Friday, 26 September 2008

Don't Repeat Your Threading Code

Often when writing Windows Forms applications I will need to perform a long-running action on a background thread. So I write some code that can kick a delegate off in another thread (probably using the ThreadPool) and then some more code that handles when the action has completed. Then there is the code that handles any exceptions that were raised during that background action. Then there is the code that marshals back to the GUI thread so I can actually update controls on the form. Then I often end up adding a framework for reporting progress, and for aborting the action.

The end result is that the actual code that implements the task at hand has been obscured by a huge pile of threading related lines of code. And very often this code gets replicated every time a new action that needs to run on a background thread is written.

So I decided to see how far I could go with a DRY approach - ("Don't Repeat Yourself"), and decided to create a base BackgroundAction class that would hide a lot of the heavy lifting.

The first step was to create an interface, IBackgroundAction. The key components are the Begin method, that starts the action, and the Finished event, which indicates that the action has finished (successfully or not). I also put in a basic Progress reporting mechanism, as well as a way to request a Cancel of the action.

public interface IBackgroundAction
{
    void Begin();
    event EventHandler<ActionFinishedEventArgs> Finished;
    event EventHandler<ProgressEventArgs> Progress;
    void Cancel();
    ActionState State { get; }
}

public class ActionFinishedEventArgs : EventArgs
{
    public ActionState State { get; set; }
    public Exception Exception { get; set; }
}

public class ProgressEventArgs : EventArgs
{
    public string Message { get; set; }
}

public enum ActionState
{
    None,
    InProgress,
    Success,
    Cancelled,
    Error
}

The next step was to create an abstract base class, BackgroundAction that implements the interface, and does as much of the work as is possible:

abstract class BackgroundAction : IBackgroundAction
{
    protected volatile bool cancel;
    ActionState state = ActionState.None;
    public event EventHandler<ActionFinishedEventArgs> Finished;
    public event EventHandler<ProgressEventArgs> Progress;

    public void Begin()
    {
        if (state != ActionState.None)
        {
            throw new InvalidOperationException("Begin should only be called once");
        }
        state = ActionState.InProgress;
        ThreadPool.QueueUserWorkItem(new WaitCallback(ThreadProc));
    }

    void ThreadProc(object state)
    {
        try
        {
            PerformBackgroundAction();
            state = cancel ? ActionState.Cancelled : ActionState.Success;
            ReportFinished();
        }
        catch (Exception e)
        {
            state = ActionState.Error;
            if (Finished != null)
            {
                Finished(this, new ActionFinishedEventArgs() { State = State, Exception = e });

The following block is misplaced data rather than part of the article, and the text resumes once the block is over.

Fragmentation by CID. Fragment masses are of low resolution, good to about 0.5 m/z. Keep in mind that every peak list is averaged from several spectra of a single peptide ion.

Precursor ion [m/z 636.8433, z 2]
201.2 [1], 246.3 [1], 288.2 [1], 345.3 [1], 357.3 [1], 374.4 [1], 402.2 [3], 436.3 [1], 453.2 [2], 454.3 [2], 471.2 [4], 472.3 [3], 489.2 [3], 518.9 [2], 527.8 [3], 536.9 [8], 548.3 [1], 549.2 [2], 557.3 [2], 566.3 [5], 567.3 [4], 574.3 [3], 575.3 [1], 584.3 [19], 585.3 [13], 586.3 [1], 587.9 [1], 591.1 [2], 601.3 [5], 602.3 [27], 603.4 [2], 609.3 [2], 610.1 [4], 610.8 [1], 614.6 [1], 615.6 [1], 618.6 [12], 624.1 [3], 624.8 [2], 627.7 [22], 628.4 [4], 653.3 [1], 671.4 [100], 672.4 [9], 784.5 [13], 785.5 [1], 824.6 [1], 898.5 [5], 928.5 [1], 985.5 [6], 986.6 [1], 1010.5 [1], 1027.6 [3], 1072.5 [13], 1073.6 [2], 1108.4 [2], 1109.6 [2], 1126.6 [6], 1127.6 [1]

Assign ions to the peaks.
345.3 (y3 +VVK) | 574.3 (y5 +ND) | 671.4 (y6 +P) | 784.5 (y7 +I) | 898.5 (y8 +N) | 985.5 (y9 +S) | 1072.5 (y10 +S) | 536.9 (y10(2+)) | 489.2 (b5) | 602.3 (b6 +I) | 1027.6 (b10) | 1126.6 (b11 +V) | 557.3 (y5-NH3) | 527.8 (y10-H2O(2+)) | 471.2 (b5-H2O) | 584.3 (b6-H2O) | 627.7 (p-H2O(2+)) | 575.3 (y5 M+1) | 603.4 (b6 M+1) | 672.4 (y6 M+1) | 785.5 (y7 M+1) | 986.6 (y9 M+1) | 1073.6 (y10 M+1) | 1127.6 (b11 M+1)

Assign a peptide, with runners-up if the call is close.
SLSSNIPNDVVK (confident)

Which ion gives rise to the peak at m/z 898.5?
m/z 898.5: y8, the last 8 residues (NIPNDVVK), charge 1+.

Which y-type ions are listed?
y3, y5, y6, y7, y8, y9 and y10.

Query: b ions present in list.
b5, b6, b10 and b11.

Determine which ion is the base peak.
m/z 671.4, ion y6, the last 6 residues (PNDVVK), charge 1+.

}
        }
    }

    protected abstract void PerformBackgroundAction();

    public void Cancel()
    {
        cancel = true;
    }

    public ActionState State
    {
        get { return state; }
    }

    void ReportFinished()
    {
        if (Finished != null)
        {
            Finished(this, new ActionFinishedEventArgs() { State = state });
        }
    }

    protected void ReportProgress(string message, params object[] args)
    {
        if (Progress != null)
        {
            Progress(this, new ProgressEventArgs() { Message = String.Format(message, args) });
        }
    }
}

This class manages the launching of the background action and the reporting of its completion (whether successful or not). It also includes a ReportProgress function as a helper for the concrete class to use.

Moving all this threading related code into a base class means that whenever we create a new action, the code we write is much cleaner, and only has the additional concerns of cancel checking and reporting progress. Here's an example from the project I was trying this out on. All I had to do was override the PerformBackgroundAction function to do the task at hand...

class DeserializeAllAction : BackgroundAction
{
    IEnumerable<BinarySearchResult> searchResults;

    public DeserializeAllAction(IEnumerable<BinarySearchResult> 
                                searchResults)
    {
        this.searchResults = searchResults;
    }

    protected override void PerformBackgroundAction()
    {
        ReportProgress("Preparing to deserialize");
        int count = 0;
        foreach (BinarySearchResult result in searchResults)
        {
            if (cancel)
            {
                break;
            }
            if (++count % 10 == 0)
            {
                ReportProgress("Deserialized {0}", count);
            }
            result.Deserialize();
        }
    }
}

The next step was to create a Progress Form that could take any IBackgroundAction, and run it, while showing progress updates and allowing the user to cancel. Here's a simple implementation:

public partial class ProgressForm : Form